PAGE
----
Electric Storm

E.ON's Teyssen: I've Got the Power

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Powerful words.
  • Why it matters

    Why it matters

    E.ON CEO Johannes Teyssen is on a collision course with Economy Minister Sigmar Gabriel over  government subsidies for conventional power plants.

  • Facts


    • Germany’s vice chancellor and economics minister Sigmar Gabriel opposes government subsidies for conventional power plant operators to help them maintain an electricity reserve.
    • Most industry executives attending a Handelsblatt energy conference this week expect other providers to emulate E.ON in its decision to split into two companies.
    • Mr. Teyssen believes there are two energy worlds today: the traditional one and one that is betting on renewable energy.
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It takes guts to counter a statement by a cabinet minister with one of your own.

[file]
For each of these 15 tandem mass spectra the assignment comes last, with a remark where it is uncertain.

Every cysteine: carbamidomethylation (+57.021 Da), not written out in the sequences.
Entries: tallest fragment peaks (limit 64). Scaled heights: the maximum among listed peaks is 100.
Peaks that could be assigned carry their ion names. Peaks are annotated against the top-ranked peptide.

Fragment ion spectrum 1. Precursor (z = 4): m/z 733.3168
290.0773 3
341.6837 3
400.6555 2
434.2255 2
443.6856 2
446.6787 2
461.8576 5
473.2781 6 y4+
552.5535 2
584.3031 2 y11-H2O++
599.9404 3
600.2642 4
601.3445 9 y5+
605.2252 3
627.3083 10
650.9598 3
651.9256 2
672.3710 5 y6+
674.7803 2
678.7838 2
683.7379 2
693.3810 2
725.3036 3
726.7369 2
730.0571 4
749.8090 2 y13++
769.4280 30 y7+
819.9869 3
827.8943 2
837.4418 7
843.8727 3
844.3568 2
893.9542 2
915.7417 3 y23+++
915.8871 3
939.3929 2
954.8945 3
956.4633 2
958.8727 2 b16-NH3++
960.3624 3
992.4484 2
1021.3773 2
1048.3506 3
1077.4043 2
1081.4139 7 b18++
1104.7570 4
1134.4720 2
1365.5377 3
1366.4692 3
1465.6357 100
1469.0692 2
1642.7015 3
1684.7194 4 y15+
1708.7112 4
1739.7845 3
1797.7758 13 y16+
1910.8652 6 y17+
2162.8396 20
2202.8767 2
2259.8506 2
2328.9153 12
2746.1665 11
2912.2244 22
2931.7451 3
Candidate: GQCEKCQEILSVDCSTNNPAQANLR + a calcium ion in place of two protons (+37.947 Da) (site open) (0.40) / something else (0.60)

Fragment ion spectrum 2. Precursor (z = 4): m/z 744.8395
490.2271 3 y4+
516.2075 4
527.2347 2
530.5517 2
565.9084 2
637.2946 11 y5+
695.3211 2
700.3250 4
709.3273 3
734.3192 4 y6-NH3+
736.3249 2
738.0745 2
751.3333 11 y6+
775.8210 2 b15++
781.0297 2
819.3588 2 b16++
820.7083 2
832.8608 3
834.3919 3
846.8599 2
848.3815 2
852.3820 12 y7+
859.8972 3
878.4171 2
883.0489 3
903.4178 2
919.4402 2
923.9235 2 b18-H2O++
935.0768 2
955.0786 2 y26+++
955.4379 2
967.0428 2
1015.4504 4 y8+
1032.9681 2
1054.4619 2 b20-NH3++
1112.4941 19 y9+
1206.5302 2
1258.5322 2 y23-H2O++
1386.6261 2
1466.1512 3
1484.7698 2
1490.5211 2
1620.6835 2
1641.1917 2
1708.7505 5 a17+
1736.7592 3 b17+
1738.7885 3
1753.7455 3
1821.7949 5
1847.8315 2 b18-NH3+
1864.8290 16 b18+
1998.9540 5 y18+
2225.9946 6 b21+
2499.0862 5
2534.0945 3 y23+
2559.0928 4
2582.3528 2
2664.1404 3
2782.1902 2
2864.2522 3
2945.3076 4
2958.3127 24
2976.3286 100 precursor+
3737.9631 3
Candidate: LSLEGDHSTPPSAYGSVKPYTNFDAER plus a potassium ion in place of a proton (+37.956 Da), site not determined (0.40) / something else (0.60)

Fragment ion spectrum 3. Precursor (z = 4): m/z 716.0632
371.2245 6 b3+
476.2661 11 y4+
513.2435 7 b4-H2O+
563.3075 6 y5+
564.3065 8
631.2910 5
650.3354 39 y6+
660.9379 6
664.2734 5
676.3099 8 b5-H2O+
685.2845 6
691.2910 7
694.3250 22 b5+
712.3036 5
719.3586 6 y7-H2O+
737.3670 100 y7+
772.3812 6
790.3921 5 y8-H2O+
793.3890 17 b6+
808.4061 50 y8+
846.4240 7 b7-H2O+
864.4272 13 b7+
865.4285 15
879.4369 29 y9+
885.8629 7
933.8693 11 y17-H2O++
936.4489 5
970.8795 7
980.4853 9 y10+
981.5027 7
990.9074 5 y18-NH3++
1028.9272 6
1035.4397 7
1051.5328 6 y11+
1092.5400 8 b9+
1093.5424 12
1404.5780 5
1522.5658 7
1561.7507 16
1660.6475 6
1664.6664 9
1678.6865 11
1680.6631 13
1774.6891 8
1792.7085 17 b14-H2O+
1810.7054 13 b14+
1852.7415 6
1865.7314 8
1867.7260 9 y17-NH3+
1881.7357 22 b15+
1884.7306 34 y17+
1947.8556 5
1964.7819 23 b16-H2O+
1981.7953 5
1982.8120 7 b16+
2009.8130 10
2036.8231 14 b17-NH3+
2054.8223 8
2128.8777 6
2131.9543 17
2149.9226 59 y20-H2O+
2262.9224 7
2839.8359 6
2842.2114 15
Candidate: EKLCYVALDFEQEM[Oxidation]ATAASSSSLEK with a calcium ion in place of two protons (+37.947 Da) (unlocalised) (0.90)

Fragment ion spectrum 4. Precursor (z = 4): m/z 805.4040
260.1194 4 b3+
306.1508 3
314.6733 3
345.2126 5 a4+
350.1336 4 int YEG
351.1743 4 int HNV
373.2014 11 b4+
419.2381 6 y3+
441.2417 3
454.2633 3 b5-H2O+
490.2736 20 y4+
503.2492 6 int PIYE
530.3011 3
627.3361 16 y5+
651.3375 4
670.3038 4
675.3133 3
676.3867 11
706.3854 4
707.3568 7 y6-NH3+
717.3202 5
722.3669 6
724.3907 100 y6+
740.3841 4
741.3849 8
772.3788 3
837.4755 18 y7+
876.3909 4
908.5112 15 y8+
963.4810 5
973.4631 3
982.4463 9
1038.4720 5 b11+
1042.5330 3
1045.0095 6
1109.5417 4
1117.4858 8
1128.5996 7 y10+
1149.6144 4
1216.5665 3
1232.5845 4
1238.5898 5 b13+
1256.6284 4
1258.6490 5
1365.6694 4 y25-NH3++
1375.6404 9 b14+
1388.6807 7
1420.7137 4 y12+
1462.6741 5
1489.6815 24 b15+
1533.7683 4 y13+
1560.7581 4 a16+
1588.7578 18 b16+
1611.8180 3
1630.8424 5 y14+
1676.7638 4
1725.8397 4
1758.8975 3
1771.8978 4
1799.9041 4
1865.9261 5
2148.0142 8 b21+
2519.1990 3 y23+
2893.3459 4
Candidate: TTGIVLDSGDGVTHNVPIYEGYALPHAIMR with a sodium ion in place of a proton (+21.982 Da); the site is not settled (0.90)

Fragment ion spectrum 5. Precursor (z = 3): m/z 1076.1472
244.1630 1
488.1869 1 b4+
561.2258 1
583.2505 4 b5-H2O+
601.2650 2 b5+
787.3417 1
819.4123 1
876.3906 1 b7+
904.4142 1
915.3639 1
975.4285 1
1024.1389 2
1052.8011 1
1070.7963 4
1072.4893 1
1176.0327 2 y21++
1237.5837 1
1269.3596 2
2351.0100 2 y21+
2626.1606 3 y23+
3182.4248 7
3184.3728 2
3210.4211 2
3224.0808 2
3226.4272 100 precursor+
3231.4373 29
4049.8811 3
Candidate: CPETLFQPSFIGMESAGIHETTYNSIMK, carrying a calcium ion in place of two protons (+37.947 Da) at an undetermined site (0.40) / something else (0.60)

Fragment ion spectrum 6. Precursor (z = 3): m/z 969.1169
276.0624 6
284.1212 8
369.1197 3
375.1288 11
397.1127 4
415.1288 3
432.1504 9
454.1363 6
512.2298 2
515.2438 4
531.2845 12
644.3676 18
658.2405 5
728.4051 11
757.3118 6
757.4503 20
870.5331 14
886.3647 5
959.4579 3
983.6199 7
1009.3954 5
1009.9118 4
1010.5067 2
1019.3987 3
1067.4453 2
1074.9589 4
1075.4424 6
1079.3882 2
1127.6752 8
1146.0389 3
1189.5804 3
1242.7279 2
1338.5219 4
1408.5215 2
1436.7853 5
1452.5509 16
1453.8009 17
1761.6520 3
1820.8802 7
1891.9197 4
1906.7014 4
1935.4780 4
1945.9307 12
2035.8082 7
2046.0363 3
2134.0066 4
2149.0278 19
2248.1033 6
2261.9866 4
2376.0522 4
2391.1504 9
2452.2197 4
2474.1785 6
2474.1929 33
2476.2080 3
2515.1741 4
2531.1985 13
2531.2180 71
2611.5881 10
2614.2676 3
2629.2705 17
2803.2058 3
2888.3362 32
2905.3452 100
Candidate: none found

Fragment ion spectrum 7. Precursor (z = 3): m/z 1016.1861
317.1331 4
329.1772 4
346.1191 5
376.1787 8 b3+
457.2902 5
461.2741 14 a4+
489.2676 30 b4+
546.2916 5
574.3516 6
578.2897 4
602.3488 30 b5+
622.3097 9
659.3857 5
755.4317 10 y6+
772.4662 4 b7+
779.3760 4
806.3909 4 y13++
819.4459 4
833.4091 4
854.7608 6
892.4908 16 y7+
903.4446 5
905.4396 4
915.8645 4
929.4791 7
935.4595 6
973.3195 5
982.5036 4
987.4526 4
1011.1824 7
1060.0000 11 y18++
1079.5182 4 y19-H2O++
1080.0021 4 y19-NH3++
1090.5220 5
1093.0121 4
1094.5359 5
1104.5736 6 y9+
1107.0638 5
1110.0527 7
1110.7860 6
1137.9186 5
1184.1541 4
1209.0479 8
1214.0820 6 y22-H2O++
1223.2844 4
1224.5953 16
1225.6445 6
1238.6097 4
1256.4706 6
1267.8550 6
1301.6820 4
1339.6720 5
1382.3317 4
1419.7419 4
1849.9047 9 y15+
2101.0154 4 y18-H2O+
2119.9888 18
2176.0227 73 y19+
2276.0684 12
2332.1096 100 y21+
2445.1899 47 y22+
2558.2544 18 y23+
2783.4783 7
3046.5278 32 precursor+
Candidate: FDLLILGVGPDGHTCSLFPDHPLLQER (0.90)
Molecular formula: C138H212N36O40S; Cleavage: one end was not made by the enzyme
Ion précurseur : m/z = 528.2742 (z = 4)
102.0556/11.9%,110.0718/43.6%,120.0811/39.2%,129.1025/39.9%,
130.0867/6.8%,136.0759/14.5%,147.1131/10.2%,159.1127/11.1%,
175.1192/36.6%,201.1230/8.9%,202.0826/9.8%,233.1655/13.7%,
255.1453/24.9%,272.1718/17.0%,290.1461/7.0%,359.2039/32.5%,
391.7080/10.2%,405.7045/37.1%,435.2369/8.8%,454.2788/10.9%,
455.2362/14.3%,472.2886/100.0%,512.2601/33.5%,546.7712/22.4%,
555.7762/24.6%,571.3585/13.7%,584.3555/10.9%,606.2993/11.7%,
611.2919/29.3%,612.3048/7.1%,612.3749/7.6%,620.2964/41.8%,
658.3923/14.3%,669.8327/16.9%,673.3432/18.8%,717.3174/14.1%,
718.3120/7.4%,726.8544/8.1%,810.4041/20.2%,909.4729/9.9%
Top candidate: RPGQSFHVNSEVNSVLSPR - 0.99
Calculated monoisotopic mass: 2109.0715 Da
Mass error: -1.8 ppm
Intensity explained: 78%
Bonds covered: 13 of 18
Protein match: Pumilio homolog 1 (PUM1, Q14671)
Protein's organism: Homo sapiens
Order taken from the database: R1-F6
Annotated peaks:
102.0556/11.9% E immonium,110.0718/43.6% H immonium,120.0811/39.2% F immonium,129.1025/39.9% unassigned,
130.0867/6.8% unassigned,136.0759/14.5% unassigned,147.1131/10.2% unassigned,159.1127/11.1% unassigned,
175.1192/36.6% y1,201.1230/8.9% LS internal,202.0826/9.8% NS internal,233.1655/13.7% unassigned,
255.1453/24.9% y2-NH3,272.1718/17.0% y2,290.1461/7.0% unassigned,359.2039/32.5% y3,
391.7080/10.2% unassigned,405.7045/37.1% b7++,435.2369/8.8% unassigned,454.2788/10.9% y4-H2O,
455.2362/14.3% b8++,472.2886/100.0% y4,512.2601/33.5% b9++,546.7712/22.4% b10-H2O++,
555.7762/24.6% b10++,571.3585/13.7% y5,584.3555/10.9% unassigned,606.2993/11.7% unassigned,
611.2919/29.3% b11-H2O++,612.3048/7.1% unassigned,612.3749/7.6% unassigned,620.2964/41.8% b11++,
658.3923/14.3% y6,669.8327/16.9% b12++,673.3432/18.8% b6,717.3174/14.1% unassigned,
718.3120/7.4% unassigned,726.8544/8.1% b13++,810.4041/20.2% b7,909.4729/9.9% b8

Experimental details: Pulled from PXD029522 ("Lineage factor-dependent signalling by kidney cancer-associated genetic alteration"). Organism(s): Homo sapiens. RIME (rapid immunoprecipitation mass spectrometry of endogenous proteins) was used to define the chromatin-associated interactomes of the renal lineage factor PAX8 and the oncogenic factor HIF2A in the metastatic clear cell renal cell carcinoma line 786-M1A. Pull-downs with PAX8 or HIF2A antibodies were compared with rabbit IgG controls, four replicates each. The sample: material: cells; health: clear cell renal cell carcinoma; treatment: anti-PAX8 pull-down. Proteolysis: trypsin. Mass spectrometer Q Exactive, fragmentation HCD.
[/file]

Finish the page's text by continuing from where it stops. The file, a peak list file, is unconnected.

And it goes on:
That’s precisely what Johannes Teyssen did. Mr. Teyssen is chief executive of E.ON, Germany’s largest power company.

“The capacity market will come,” the head of energy company E.ON said at the Handelsblatt energy conference on Tuesday. Perhaps not right away, he added, but certainly in the long term.

The statement put him on a collision course with Germany’s economics minister, Sigmar Gabriel, a member of the center-left Social Democratic Party. On Tuesday in an interview with Handelsblatt, Mr. Gabriel, Germany’s vice chancellor, said the exact opposite.

Mr. Gabriel rejected the idea of paying power plant operators subsidies to keep fossil fuel power plants in operation as reserve during Germany’s transition to alternative energy.

The two men disagree on the issue of “capacity markets,” which if industry had its way would translate into subsidies in the form of minimum price guarantees to plant operators.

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